After the war, Don and Vera moved to a house a 716 South College, south of Jefferson School and a short walk from the South Mountain area where Don had long fished and hunted. They later moved further south for a while, to 901 South College, but by 1960 were back at 716 S. College, where they lived for the rest of their lives.  At these locations, Vera was only a few blocks from her parent’s home and those of several of her brothers and sisters.   

They were living at 901 S. College, four long blocks from my parent’s, house when they came into my life and vice versa. They sometimes took me swimming by the one-lane Tilly Willy Bridge on the West Fork of the White River, and I recall that on the day that I got my smallpox vaccination and had a plastic bubble strapped on to protect the injection site, we headed to that swimming hole. They also took me with them to 71 Drive In, and I relished the few minutes at the playground by the base of the screen, waiting for the first images to appear. I was usually asleep by the middle of the first feature. Vera fed me and my parents some heaping meals as we spent evenings laughing at Don’s stories. She woke us up with frantic late-night calls imploring us to join them in their basement because a tornado was heading our way. Don patiently taught me the basics of fishing, starting with how to get minnows and worms for bait, then how to properly bait a hook and cast a rod, and ending with how to gut a fish. He also provided insights into where to find the best places to fish and how to choose the best bait for different settings.  He sometimes took me and my cousin, Morris Daniel, with him to fish at different ponds around Fayetteville. 
Don, Vera, and Bernice Durning, play rummy

Don and Vera were an important part of my childhood, but as usually happens, I saw them less and less as I got older and especially after I moved away from Fayetteville.  Time passed, and Vera got sick, passing away after a long illness on February 13, 1981, keeping her optimistic attitude and warm smile to the end. The next day, Don lost his mother, who died on February 14, 1981 at the age of 98.  Friedman observed that Don had been blessed with “two wonderful women in his life” and when they were not available “he was like a ship without a rudder.”  Don died on January 6, 1986.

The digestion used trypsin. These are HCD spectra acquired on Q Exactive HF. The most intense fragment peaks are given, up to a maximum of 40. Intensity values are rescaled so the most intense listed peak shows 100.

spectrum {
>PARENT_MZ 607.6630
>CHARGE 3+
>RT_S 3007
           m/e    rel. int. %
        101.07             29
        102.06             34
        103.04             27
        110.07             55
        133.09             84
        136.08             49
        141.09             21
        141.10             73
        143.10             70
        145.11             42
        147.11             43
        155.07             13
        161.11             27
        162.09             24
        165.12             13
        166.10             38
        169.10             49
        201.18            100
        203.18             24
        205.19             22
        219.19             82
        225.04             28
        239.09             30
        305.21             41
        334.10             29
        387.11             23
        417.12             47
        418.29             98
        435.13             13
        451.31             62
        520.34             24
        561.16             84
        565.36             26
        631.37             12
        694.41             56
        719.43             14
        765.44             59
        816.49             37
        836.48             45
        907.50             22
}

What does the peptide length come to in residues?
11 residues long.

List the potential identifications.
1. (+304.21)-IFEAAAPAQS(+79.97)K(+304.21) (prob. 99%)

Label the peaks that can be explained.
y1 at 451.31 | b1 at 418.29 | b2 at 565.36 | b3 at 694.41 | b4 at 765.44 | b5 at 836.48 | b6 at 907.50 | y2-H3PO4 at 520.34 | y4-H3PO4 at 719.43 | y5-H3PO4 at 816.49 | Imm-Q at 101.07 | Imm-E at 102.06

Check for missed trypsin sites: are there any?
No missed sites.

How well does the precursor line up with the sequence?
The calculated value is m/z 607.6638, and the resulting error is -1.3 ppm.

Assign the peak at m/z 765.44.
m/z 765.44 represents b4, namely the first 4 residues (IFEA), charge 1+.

His old friend Friedman, who graduated from the University of Arkansas and taught eighth-grade history for 27 years in Kansas City, wrote a touching tribute to Don a few days after his death.  He said, “If I am ever interrogated as to the most fascinating individual I ever met, he would have to be Don Timbrook… Don worked hard, played vigorously, met adversity and trouble head-on, loved and enjoyed associating with his fellow man.” Friedman then summarized his life, concluding “He loved everyone he knew and always had time to console and help a friend. I don’t think he ever did anything inherently evil in his long life. When he stands before Judgment, I can see him telling the Lord, “I did the best I could with what you gave me – You cannot expect more of any man.”
Don, making me laugh

I did not know Don nearly as well as Friedman, but when I was growing up, I also found Don the most fascinating man I knew, and the most entertaining.  I was lucky to have him as an uncle and Vera as my aunt, and I still smile when I recall the time I spent with them and miss the laughs that erupted when Don told his yarns, even the one about the time he caught a little boy kissing a girl on South College Avenue.

 

Sources:

 “Don Timbrook” (obit.). 1986. Northwest Arkansas Times, Jan. 7, p. 2.

 “Family Reunion.” 1959. Northwest Arkansas Times, July 18, p. 7.

 Friedman, Arthur. 1984. “Fayetteville’s Own – A Mountain to Measure.” Northwest Arkansas Times, May 21, p. 12.

 -----. 1984. “Schulertown.” Northwest Arkansas Times, Sept. 3, p. 14.

 -----. 1984. “Old Fairground Leaves Fine Memories.” Northwest Arkansas Times, Nov. 5, p. 18.

 “Note” (Marriage Notice). 1934. Fayetteville Daily Democrat, Feb. 26, p. 3.

 -----. 1986. “Remembering a Close Friend.” Northwest Arkansas Times, Jan. 26, p. 20.

 “J. A. Timbrook Rites.” 1941. Cherokee County Democrat-Star, Sept. 4, p. x

 “Personal Mention.” 1934. Fayetteville Daily Democrat, Feb. 26, p. 3.

 “Mrs. Vera Timbrook” (obit.). 1981.  Northwest Arkansas Times, February 15, p. 2.

1 comment:

  1. I thoroughly enjoyed reading about the happy hardworking life of Don Timbrook. I relate to so many references-the White River, the drive-in movie, having family members serving the navy in the Pacific theater during WW II. But as many times as we went fishing near Fayetteville, we never caught a catfish covered in ticks! Thanks for this tribute of your uncle- an excellent example of a working class Southern devoted family man.